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Cyprinus carpio video


Guest airbornemike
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Say what you want about Carp, but a 30 pound fish on a fly rod has got to be cool.

 

What would be the ethical thing to do with them though, once caught? From what I understand, they eat..well everything....and gamefish eggs, and alot of people throw them on shore.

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Guest airbornemike

Say what you want about Carp, but a 30 pound fish on a fly rod has got to be cool.

 

What would be the ethical thing to do with them though, once caught? From what I understand, they eat..well everything....and gamefish eggs, and alot of people throw them on shore.

Yeah... throw em on shore to rot and stink up the area, not to mention kill a perfectly good game fish :angry: . Do a little more research and you'll find that carp are probably the least of our worries when it comes to the survival of other "game fish" here in our state.

 

I think you misunderstood my post, I was promoting flyfishing for are fresh water bones we have :)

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Mike, several studies have shown carp to be detrimental to other native species. Because of their tendency to root around causing greater turbidity of the water and the fact that they often destroy bedding areas of other native fish such as bass and sunfish, they aren't the most desirable non-native species to inhabit our waters. That being said, they're here to stay, and of course there's no shortage and truth be told, I spent quite a bit of time the last few years throwing nymphs and other flies their way and enjoying every time I had one on. When else do I get forced to play a fish for 15 minutes, see him get into my backing and actually play him off my reel. I enjoyed the video a great deal and if you haven't checked it out, he has a whole video focused on taking those other bronze backs as well.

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Guest airbornemike

Mike, several studies have shown carp to be detrimental to other native species. Because of their tendency to root around causing greater turbidity of the water and the fact that they often destroy bedding areas of other native fish such as bass and sunfish, they aren't the most desirable non-native species to inhabit our waters. That being said, they're here to stay, and of course there's no shortage and truth be told, I spent quite a bit of time the last few years throwing nymphs and other flies their way and enjoying every time I had one on. When else do I get forced to play a fish for 15 minutes, see him get into my backing and actually play him off my reel. I enjoyed the video a great deal and if you haven't checked it out, he has a whole video focused on taking those other bronze backs as well.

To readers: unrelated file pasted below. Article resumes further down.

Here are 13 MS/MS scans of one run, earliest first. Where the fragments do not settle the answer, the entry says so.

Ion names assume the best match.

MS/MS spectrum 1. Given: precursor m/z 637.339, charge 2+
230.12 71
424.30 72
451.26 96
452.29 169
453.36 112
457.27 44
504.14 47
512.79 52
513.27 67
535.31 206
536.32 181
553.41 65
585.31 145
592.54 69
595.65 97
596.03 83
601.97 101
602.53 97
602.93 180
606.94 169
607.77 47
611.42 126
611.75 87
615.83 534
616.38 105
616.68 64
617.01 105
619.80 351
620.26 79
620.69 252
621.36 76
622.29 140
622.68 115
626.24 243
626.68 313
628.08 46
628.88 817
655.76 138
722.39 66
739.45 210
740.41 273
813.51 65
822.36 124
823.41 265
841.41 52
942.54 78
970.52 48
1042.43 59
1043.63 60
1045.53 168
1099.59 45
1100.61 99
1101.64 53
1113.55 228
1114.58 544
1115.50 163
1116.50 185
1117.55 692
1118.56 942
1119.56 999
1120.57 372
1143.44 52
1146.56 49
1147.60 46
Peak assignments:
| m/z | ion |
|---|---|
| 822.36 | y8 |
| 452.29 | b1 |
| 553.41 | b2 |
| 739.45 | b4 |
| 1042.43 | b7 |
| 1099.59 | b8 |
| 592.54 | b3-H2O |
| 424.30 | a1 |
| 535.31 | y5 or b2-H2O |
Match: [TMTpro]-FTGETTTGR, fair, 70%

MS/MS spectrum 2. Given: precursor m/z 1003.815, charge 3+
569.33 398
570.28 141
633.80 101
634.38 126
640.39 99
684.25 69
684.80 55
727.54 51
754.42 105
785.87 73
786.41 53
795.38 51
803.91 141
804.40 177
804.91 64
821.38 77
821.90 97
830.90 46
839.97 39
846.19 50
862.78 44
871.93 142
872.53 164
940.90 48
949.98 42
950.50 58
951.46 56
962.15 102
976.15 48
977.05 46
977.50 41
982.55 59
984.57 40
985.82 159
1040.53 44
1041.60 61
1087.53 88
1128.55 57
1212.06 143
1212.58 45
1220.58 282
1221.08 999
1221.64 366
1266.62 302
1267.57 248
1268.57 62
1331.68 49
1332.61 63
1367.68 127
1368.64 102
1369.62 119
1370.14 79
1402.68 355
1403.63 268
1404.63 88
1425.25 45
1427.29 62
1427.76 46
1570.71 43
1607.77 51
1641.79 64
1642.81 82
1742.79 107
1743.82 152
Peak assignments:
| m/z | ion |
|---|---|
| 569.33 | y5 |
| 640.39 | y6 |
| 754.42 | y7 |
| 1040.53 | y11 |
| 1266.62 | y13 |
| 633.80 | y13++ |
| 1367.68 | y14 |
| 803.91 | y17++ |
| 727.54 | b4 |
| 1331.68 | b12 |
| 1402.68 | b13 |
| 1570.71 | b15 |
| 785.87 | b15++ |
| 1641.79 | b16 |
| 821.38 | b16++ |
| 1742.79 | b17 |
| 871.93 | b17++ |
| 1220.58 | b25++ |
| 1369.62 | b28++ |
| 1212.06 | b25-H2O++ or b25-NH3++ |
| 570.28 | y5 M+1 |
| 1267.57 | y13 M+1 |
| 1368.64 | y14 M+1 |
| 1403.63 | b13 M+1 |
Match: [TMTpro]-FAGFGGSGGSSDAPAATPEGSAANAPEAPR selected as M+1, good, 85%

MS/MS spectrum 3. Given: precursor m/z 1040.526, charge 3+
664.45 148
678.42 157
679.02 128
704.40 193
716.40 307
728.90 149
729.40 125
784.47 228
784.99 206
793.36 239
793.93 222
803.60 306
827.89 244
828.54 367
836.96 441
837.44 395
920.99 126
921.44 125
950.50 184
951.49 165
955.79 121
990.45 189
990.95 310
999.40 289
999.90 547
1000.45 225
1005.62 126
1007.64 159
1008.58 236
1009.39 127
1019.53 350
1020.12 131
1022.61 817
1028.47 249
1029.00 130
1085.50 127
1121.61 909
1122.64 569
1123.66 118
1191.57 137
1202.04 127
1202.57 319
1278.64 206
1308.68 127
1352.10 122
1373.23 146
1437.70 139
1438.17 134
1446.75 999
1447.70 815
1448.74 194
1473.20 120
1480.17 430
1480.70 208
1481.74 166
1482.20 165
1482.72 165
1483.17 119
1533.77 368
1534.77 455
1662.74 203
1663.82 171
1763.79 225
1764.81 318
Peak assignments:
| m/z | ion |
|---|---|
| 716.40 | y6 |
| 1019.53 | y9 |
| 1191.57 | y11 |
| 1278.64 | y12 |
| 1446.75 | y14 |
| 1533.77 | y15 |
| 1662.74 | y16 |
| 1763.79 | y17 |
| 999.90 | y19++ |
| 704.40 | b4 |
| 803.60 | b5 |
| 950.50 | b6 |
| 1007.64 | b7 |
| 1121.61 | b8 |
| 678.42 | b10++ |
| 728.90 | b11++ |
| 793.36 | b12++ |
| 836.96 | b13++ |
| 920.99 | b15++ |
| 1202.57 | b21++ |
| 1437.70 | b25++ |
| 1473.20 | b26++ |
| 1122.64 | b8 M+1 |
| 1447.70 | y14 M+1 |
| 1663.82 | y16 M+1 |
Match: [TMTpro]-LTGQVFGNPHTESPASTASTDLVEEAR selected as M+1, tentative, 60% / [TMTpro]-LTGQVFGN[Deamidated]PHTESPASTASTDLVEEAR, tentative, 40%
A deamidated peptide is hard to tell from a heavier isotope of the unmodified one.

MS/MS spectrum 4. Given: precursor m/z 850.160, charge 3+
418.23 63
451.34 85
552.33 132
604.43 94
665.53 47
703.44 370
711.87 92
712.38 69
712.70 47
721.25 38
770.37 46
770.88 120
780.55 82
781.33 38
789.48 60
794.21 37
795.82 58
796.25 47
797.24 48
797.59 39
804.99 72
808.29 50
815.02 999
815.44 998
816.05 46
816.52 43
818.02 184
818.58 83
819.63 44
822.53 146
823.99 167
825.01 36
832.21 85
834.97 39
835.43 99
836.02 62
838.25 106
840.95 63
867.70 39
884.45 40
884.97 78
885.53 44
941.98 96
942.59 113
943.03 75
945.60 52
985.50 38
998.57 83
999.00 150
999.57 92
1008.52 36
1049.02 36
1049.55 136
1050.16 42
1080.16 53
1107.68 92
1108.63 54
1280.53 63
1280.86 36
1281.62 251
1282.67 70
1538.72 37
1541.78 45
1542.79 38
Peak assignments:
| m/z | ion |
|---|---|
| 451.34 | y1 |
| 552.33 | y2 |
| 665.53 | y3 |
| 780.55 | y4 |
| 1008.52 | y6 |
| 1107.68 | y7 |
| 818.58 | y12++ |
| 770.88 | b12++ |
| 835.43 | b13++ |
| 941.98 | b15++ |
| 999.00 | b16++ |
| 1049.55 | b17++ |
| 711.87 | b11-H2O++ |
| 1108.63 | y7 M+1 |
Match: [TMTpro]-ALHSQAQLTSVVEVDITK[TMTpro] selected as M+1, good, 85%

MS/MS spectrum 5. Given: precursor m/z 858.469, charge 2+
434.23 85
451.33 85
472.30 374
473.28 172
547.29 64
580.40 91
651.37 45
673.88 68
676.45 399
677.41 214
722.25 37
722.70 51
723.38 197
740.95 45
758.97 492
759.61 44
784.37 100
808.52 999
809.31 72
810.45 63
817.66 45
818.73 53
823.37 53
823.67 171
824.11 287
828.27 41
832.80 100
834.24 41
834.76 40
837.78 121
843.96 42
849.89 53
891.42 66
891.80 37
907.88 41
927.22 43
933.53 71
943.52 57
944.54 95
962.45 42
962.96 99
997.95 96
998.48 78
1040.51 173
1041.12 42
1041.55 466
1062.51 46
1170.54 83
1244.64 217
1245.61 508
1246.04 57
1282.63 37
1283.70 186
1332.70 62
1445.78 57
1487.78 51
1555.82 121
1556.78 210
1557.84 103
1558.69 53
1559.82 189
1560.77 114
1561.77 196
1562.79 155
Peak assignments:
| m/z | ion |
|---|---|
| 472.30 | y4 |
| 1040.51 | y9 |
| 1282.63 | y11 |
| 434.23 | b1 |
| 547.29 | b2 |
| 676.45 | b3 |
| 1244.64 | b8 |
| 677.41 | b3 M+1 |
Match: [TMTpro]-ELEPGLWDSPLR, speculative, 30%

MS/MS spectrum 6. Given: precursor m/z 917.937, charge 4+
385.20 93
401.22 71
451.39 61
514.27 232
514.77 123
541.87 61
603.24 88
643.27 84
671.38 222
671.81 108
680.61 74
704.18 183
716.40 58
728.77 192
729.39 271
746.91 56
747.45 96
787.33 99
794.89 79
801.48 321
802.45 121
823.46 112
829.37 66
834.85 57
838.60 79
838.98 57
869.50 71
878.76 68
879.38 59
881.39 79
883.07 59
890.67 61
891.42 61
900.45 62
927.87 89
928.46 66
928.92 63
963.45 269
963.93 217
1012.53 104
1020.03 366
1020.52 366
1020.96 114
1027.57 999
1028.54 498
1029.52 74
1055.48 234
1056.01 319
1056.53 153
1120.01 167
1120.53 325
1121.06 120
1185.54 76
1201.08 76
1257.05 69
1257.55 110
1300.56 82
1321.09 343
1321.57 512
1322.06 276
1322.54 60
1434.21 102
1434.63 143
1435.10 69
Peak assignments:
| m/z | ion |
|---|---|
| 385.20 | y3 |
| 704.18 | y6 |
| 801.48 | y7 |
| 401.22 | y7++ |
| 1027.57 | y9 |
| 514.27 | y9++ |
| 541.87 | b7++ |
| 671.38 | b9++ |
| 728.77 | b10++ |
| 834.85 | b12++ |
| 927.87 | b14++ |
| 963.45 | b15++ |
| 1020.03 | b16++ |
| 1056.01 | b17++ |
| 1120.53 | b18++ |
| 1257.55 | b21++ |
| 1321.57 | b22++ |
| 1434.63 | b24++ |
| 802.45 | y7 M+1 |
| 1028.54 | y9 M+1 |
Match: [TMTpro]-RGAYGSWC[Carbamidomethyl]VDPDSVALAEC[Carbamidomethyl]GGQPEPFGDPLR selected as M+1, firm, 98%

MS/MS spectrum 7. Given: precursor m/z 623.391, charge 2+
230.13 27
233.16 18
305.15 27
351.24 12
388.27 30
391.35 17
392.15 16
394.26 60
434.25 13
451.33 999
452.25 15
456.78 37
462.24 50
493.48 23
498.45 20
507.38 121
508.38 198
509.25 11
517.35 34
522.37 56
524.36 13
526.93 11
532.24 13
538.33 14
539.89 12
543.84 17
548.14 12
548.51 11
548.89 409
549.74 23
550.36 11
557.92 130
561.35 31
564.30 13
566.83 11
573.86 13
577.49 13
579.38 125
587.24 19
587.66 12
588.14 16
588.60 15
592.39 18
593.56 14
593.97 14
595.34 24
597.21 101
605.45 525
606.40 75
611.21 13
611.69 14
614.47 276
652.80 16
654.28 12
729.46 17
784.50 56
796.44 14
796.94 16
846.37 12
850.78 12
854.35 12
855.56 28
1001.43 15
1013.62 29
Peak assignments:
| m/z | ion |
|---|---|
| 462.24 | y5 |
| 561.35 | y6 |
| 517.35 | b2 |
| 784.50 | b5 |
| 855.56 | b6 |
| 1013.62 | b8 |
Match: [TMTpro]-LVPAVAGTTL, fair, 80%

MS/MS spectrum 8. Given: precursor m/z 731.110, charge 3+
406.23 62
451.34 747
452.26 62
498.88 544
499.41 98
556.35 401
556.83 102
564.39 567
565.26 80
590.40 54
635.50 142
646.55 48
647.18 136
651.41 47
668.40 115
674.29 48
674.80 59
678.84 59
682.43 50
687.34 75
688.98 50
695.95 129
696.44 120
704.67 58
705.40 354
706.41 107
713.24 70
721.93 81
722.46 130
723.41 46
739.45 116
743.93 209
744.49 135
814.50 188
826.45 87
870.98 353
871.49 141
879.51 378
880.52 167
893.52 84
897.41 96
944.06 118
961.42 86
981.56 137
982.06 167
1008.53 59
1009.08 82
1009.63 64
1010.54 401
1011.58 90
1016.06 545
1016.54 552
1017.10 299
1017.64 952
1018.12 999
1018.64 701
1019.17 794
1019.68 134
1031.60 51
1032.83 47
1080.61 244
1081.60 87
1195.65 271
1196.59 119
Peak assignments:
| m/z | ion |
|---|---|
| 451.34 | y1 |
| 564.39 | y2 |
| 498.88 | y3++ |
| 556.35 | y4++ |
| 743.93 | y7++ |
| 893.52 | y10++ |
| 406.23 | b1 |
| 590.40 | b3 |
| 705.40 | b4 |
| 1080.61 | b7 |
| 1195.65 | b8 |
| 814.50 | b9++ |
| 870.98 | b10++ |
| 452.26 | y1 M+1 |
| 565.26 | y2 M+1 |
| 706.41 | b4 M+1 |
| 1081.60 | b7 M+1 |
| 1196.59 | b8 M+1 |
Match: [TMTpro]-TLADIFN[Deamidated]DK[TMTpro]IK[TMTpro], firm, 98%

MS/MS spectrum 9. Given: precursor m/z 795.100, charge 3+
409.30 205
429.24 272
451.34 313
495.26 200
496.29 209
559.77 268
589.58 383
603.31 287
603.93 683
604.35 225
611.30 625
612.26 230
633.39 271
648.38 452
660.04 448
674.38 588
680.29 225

I'm hearing ya Ron, I fish em all the time, what I said was "carp are probably the least of our worries" this is in refrence to local poaching, habitat loss and polution. I wont argue your point regarding them not being the most desirable non native, unlike the brown trout and a list of many other "non native" glamour fish.

 

I've read a couple "studies", and yes they due tear up the shoreline during there spawn and if theres silt stirred up it sufficates other fishes eggs and may ruin spawning beds, especially were carp populations a very high. I also know common carp are the least studied fish in north american and very little is really known about them.

 

My point is killing a pile of carp and leaving it to rot on the shore aint gonna due squat to the population exept stink up a good fish'n spot.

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The issue of turbidity is more in still water. Also in our midwestern stream we have a tendency to blame the carp for the negative of too much silt. Carp may stir it up most noticable in cleaner small streams but the volume of erosion & effluent caused particulates is not related to carp.They cope with it better than some other fish, another reason to respect this species. They're tough as nails & smart to boot.All these fish are hanging on despite waves of habitat degradation that push our aquatic environs to the limits of supporting life.You can blame carp only after we take credit for most of the mess.